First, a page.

Moreover, it may lead to over use of these medicines and increase the risk of experiencing adverse reactions, including adrenal suppression. The choice of topical corticosteroid should be determined by the severity of the skin condition and the part of the body to which the product will be applied 3,4.
Topical corticosteroid products are available in a range of potencies Table 1. It is best practice to use the lowest potency corticosteroid needed to control symptoms. A weaker topical corticosteroid should be prescribed if needed, rather than diluting a more potent product in an emollient as this does not actually weaken the effect. Table 1: Potency of topical corticosteroid medicines available on prescription in New Zealand 5.
Serious adverse reactions are rarely seen with appropriate use of topical corticosteroids. The risk of adverse effects is increased by:. New Zealand data sheets for topical corticosteroids include information on the risk of systemic effects, including adrenal suppression www.
Not included in the treatment duration analysis were articles with multiple short courses of corticosteroids spread out over a period of time longer than 1 month. Analysis of the percentage of patients with adrenal insufficiency by treatment dose and by treatment duration was performed in asthma patients only, as opposed to the entire population of corticosteroids users, to provide a homogeneous patient population.
Separate analysis of study groups that performed repeated tests after discontinuation of corticosteroids was performed. Retesting 4 weeks after cessation of corticosteroid therapy was predominantly performed after a short-term, high-dose corticosteroid treatment regimen, whereas retesting 6 months after cessation of corticosteroid therapy predominantly occurred after long-term corticosteroid use in a medium-dose regimen. These two groups were therefore separated in the analysis.
The percentage of patients with adrenal insufficiency at the retest was calculated as the number of patients with adrenal insufficiency at the retest divided by the total number of patients that were measured at time of the first test. All sensitivity analyses were performed in asthma patients only, to minimize patient heterogeneity. No sensitivity analysis for insulin tolerance test use only was performed because there were only three studies using this test, and none of them included asthma patients.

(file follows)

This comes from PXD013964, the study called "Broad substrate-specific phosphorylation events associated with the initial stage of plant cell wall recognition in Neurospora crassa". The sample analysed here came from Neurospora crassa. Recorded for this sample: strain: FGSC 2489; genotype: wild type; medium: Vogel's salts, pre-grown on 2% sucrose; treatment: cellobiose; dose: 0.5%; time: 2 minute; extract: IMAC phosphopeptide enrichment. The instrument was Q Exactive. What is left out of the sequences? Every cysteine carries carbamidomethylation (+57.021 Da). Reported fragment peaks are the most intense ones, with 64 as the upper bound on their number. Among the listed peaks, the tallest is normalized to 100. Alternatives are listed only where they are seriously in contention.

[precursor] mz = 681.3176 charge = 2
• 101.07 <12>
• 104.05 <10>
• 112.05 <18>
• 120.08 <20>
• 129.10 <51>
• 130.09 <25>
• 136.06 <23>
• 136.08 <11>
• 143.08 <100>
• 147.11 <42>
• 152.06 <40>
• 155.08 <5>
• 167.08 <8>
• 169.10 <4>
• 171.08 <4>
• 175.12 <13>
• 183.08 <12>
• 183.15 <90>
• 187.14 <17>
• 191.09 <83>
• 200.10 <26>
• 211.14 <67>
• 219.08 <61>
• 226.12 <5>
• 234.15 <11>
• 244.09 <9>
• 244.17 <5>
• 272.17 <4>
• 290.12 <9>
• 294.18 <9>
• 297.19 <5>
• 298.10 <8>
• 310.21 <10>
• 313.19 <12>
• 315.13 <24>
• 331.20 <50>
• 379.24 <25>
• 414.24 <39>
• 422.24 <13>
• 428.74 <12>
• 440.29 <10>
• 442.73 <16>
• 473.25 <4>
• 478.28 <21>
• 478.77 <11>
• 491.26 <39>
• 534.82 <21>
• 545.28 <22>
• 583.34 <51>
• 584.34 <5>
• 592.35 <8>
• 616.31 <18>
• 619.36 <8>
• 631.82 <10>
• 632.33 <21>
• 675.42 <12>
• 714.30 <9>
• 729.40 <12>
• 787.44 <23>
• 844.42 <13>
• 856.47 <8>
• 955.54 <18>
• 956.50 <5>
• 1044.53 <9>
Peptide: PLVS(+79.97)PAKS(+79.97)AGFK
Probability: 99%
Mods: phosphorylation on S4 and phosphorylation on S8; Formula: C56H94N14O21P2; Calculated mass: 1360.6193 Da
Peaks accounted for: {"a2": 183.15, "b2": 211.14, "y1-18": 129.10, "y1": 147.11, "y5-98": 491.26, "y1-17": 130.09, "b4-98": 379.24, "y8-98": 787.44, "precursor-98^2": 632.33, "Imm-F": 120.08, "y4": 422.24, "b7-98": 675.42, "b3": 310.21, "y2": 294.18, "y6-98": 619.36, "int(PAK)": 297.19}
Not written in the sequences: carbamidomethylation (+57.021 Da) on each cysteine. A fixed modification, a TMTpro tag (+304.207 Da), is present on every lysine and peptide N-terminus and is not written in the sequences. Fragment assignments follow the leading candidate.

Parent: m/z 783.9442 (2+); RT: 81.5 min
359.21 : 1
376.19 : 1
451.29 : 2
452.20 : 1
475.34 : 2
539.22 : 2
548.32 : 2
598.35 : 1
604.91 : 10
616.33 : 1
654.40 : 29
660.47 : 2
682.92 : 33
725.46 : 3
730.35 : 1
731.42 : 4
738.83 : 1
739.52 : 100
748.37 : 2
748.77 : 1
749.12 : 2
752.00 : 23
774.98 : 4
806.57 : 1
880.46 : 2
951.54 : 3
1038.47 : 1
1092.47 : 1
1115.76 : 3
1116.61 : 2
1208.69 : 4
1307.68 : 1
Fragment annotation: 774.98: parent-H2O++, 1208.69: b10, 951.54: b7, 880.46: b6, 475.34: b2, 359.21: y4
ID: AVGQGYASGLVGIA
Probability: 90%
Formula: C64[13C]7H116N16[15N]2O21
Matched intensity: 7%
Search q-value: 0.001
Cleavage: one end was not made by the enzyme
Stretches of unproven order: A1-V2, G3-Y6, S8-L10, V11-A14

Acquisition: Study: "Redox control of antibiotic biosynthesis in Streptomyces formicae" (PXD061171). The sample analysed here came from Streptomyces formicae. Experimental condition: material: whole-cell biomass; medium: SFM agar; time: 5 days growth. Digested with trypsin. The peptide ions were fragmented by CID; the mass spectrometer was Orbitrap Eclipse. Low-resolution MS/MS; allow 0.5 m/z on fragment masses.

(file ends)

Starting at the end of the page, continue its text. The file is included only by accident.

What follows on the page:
The initial search provided unique articles. By assessment of references of key articles, another 16 articles were found, yielding a total of articles. After screening titles and abstracts, articles remained for detailed review. Reasons for exclusion are shown in Supplemental Figure 1. Finally, 74 articles were included in this meta-analysis, containing a total of study groups. Although in principle articles containing patients below the age of 12 years were excluded, two articles including patients from 9 to 11 years old were included because most the patients in these articles were above the age of One article could not be retrieved even after contacting the first author Study characteristics are shown in Supplemental Table 2.
Included studies were published from to Of the 74 articles, 36 were clinical trials 19 — 54 , 23 were cohort studies 1 , 2 , 8 , 11 , 55 — 73 , and 15 were cross-sectional studies 10 , 74 — The study groups contained a total of participants, of which were healthy volunteers. There were 68 studies on asthma patients, eight studies on rhinitis or rhinosinusitis patients, 12 studies on patients with dermatological conditions psoriasis, atopic dermatitis, and lichen planus , eight studies on patients with rheumatological disorders including rheumatoid arthritis and osteoarthritis , eight studies on renal transplant patients, four studies on patients with hematological malignancies, two studies on patients with nasal polyposis, three studies on patients with cystic fibrosis, two studies on patients with Crohn's disease, and one study each on patients with glaucoma, kidney and pancreas transplantation, bronchiectasis, various carcinomas, and giant cell arteritis, respectively.
There were eight studies on patients with various conditions. The remaining 36 articles did this by the use of a protocol or by retrieving data from medical records. Reported loss to follow-up in these articles was 0 to Details of risk of bias analysis at the level of individual studies are shown in Supplemental Table 3.
Of the participants, were diagnosed with adrenal insufficiency. In seven study groups including patients, use of other corticosteroids was allowed as co-medication. Details of study outcomes and tests used at the level of individual studies are shown in Supplemental Table 4. In only 10 study groups, symptoms of adrenal insufficiency were reported.
In total, 10 of patients reported symptoms of adrenal insufficiency. Symptoms were not scored systematically in either of the articles. After testing, 98 patients appeared to have adrenal insufficiency within these study groups. Consequently, 88 patients would have been missed when only patients with symptoms of adrenal insufficiency had been tested.